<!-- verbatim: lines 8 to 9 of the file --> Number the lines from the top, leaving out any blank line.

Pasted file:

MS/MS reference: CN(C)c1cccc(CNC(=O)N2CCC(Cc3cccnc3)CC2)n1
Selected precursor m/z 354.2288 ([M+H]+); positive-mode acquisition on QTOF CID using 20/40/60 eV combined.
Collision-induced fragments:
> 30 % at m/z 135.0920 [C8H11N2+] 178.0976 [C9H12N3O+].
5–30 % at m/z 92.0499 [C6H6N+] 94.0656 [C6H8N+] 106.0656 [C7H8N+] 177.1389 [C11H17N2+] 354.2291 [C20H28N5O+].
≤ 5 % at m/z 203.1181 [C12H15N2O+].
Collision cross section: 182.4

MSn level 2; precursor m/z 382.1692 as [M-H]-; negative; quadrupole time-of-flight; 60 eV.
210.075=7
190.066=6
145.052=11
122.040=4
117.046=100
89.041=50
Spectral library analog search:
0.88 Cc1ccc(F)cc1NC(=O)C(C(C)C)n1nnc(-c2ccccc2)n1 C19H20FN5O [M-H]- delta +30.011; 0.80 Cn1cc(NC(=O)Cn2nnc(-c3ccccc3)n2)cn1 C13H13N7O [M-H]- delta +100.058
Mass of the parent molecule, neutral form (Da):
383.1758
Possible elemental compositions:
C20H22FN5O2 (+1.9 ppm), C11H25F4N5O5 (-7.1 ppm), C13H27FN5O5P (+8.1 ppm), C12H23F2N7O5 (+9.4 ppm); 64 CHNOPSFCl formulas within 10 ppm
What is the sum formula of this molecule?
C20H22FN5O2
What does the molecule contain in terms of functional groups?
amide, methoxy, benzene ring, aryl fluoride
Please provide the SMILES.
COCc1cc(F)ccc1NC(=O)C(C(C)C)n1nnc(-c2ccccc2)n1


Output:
MSn level 2; precursor m/z 382.1692 as [M-H]-; negative; quadrupole time-of-flight; 60 eV.
210.075=7